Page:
REH Word of the Week: berserk Essay
Berserker Viking Warriors (pinterest.com)
1. an ancient Scandinavian warrior frenzied in battle and held to be invulnerable
[origin: first known use 1851; Old Norse berserkr, probably from ber-bear + serkr shirt]
Eric Ranesen, the viking, son of the sword and spear,
Swept down the coast of England at the height of his wild career,
Swooped down on many a village with his berserk, wild wolf band,
Raged along the coast like a hurricane with fire and sword in his hand,
Harried the coast of England from Severn to the Forth,
Loaded his ships with plunder, then sailed back to the North.
Lord of the North was Eric, from Salten fiord to Skye,
Lord of the wide, wild northern sea and many a land thereby.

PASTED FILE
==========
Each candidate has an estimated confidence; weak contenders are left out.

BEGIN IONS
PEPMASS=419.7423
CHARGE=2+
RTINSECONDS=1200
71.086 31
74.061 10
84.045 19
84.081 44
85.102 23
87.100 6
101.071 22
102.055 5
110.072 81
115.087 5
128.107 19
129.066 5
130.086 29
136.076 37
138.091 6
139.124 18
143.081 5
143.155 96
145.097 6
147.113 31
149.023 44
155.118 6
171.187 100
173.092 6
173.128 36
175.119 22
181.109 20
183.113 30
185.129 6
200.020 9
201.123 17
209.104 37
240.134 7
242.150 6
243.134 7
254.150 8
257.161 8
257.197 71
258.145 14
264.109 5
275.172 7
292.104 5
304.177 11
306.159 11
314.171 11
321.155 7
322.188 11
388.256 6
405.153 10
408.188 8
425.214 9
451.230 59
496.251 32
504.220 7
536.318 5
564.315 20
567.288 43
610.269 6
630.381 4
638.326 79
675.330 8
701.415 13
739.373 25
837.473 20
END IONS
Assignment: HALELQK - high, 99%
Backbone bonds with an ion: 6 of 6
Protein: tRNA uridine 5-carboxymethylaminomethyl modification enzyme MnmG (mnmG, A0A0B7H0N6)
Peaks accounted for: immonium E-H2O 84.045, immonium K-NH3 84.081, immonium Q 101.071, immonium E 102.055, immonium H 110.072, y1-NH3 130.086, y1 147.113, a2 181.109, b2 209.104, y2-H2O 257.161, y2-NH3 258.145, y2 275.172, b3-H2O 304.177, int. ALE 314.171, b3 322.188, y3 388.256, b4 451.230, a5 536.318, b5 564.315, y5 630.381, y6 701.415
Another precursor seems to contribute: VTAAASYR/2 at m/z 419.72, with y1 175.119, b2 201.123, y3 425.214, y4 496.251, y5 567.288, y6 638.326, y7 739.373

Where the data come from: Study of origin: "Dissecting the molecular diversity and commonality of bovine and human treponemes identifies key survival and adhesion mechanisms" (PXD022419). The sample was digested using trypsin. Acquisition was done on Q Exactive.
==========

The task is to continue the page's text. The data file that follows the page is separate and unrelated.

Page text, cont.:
He had vanquished Saxon and Welshman; Swede and Finn and Dane
Fled when they saw the flashing of the sword of the son of Rane.
Only one man defied him from Salten fiord to Forth,
And that was Harald of Norway, a reiver of the North.
Now Harald is a sea-king with ships, a full half-score,
Three long serpents, three galleys, and smaller vessels, four.
Thirty score men he numbered, thirty score men and ten,
Berserks, sailors, vikings, all fierce fighting men.
[from “Eric of Norway”; to read the complete poem see The Collected Poetry of Robert E. Howard, p. 536, Robert E Howard Selected Poems, p. 389 and A Rhyme of Salem Town, p. 76]